Loveland, CO

This evening, Friday, April 8, there will be a public lecture held in Loveland, Colorado. Rev. Nathan Langerak will be speaking on the topic, “The State of Theology.” The lecture will be held at the at the Best Western Hotel in Loveland, Colorado, at 6:30 PM MDT. The hotel is located at 5542 US-34, Loveland, CO 80537. The speech will be livestreamed at the YouTube channel of Second Reformed Protestant Church.

Much has been written that has laid out the spiritual condition of the Protestant Reformed Churches, including her corruption of each the three marks of the true church as found in the Belgic Confession, Article 29, so that does not need to be repeated here.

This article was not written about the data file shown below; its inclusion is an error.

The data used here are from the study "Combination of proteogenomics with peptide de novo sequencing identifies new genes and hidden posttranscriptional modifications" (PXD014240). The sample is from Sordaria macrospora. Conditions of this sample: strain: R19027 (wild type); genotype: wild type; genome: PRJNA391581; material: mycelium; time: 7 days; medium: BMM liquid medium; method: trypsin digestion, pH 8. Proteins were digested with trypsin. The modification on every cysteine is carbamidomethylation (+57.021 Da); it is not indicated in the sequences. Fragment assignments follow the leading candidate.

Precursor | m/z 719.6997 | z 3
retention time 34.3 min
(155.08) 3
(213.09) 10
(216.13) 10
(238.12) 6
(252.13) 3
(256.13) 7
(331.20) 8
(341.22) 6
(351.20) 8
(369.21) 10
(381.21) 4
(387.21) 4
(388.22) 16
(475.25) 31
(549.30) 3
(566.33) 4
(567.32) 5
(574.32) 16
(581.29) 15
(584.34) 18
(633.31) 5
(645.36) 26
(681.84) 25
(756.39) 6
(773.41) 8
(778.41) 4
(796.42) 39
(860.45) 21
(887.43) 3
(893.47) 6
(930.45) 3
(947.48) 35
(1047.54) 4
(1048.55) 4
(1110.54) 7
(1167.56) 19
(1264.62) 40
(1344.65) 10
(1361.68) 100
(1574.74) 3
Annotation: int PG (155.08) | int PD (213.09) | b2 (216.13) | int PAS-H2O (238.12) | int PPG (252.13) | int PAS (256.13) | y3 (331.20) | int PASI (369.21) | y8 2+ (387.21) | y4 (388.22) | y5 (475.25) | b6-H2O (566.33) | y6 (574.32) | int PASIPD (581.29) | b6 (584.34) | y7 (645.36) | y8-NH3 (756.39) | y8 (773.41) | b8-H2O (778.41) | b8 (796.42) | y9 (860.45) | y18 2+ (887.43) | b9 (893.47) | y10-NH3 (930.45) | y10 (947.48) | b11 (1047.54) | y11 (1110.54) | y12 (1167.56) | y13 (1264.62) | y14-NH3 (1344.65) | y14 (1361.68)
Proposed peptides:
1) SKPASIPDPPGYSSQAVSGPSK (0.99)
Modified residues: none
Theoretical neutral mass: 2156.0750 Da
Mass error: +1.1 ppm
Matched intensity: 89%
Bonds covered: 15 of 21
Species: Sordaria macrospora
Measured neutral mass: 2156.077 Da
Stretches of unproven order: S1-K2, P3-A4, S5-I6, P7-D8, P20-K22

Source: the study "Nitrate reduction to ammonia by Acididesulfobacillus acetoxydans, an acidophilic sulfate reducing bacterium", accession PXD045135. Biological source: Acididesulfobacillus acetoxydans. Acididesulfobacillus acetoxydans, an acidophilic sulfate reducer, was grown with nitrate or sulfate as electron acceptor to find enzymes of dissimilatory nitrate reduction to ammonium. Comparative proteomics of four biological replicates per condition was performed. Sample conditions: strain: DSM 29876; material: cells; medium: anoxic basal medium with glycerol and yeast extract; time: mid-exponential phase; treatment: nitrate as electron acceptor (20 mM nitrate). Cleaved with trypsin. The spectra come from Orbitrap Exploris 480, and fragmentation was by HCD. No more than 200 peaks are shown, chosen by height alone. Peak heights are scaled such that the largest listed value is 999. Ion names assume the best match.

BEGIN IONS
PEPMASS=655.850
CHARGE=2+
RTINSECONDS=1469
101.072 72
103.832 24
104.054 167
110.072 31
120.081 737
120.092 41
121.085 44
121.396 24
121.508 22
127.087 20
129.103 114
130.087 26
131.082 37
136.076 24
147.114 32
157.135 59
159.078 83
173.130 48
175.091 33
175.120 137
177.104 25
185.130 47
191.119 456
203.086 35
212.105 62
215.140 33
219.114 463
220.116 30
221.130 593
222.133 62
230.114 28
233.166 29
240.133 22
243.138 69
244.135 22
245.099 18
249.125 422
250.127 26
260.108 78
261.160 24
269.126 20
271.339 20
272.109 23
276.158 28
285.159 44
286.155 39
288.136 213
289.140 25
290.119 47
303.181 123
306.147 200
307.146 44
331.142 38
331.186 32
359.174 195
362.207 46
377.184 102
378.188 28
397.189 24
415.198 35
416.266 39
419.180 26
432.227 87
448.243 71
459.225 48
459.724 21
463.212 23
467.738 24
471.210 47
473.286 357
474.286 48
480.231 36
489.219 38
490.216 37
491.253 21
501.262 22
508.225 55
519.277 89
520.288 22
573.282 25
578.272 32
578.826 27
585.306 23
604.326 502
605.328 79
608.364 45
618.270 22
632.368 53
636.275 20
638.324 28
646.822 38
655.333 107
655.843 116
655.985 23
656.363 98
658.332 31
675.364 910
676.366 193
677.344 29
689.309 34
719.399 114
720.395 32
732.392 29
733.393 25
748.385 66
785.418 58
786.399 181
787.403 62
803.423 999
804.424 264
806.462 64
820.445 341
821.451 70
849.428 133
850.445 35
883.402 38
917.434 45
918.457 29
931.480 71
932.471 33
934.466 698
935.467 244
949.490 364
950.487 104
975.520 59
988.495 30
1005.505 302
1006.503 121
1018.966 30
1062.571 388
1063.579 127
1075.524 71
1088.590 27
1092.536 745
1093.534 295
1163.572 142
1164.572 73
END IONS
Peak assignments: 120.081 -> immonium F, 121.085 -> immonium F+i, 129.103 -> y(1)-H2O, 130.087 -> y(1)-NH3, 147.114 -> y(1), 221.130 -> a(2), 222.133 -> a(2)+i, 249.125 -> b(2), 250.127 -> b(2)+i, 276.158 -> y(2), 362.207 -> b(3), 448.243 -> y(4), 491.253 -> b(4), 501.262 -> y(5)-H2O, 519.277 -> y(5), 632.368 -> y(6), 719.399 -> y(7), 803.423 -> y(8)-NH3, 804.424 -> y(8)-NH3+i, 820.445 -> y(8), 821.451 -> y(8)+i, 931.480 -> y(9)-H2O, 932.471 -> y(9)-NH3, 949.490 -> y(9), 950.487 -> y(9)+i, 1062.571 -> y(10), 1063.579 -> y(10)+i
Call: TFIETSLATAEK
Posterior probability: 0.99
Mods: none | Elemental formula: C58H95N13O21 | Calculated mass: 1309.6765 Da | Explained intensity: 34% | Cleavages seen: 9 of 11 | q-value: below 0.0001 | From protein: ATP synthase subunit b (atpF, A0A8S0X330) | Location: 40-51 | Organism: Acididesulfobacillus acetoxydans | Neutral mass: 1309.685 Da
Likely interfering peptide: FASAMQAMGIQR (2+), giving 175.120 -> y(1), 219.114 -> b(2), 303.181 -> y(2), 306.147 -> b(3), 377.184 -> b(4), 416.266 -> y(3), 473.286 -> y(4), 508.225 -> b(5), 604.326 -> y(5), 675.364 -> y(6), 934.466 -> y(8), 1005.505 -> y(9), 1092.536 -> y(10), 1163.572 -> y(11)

As to ones calling regarding his church membership, I cannot say it better than Rev. Key, the minister of Loveland PRC, so I will give him the last word.

The other great tragedy addressed in this booklet is that thousands upon thousands of well-meaning Christians continue their membership in churches where the three marks have been lost. For various reasons they remain in churches that have departed from the Scriptures to such a degree that the biblical marks that characterize Christ’s church are no longer found, or are corrupted to a significant degree. Although they are in danger of losing their generations, they remain where they are, content to ‘put up with’ the errors that they see. To such comes the call: ‘Come out from among them and be ye separate!’

In this evil age, believers and their children must find a home in a faithful congregation where they may be strengthened in the most holy faith, where they may enjoy the fellowship of God in the gospel and unity in the truth of the Scriptures. That is our calling, the calling of church membership in an evil age.